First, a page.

Canada carbon cash – The Canadian federal government will take in C$2.6 bln this year and more than C$6 bln per year after five years from the ‘backstop’ carbon pricing plan, according to new analysis by the parliamentary budget office. The report says lower-income households will benefit the most from these payouts, while wealthier people will bear the brunt of increased costs of energy and consumer goods from the initiative. The projected revenue includes monies from both the C$20/tonne carbon levy on fossil fuels that took effect on Apr. 1, as well as the output-based pricing system (OBPS) for large emitters. (The Canadian Press)

Tell us what you want – Japan’s environment ministry on Thursday put the government’s new draft long-term climate change proposal out for public comment. The consultation period will run until May 15, and Japan wants to be able to present the final strategy at the June G20 meeting in Osaka. In the draft, the government has avoided measures such as carbon pricing or sector/company-level targets, focusing instead on technology development, including space-based solar energy.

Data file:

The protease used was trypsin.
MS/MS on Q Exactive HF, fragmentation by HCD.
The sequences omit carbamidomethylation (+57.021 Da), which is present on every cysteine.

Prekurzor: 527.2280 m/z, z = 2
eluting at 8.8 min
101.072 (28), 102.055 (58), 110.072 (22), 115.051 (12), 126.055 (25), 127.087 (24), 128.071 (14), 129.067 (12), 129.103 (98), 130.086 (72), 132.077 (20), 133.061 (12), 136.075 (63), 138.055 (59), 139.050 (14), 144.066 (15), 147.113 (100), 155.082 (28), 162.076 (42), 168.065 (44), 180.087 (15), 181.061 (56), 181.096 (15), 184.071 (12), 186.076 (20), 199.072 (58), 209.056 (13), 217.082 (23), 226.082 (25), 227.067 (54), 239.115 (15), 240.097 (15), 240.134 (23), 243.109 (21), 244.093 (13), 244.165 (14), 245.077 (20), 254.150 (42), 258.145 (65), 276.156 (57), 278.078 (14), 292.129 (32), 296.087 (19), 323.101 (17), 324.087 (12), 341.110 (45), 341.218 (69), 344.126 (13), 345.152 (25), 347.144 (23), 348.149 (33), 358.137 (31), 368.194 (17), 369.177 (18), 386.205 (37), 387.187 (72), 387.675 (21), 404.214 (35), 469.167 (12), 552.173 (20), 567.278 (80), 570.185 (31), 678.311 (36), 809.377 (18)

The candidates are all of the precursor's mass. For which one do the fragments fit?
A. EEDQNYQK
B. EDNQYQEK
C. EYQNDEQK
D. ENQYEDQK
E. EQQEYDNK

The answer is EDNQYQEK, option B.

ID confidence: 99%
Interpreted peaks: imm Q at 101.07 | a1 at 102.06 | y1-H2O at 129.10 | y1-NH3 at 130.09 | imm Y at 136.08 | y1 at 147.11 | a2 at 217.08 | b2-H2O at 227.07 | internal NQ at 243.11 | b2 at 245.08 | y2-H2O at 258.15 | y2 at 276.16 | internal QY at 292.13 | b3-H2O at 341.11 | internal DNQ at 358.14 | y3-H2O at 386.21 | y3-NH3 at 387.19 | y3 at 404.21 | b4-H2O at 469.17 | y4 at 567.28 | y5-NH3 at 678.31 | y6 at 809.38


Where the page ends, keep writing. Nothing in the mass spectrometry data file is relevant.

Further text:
And finally… Pipe doom – More than half of the world’s new oil and gas pipelines are located in North America, with a boom in US oil and gas drilling set to deliver a major blow to efforts to slow climate change, a new report has found. Of a total 302 pipelines in some stage of development around the world, 51% are in North America, according to Global Energy Monitor, which tracks fossil fuel activity. A total of $232.5 bln in capital spending has been funneled into these North American pipeline projects, with more than $1 trillion committed towards all oil and gas infrastructure. If built, these projects would increase the global number of pipelines by nearly a third and mark out a path of several decades of substantial oil and gas use. In the US alone, the natural-gas output enabled by the pipelines would result in an additional 559m tons of planet-warming carbon dioxide each year by 2040, above 2017 levels, according to Global Energy Monitor, citing International Energy Agency figures. (The Guardian)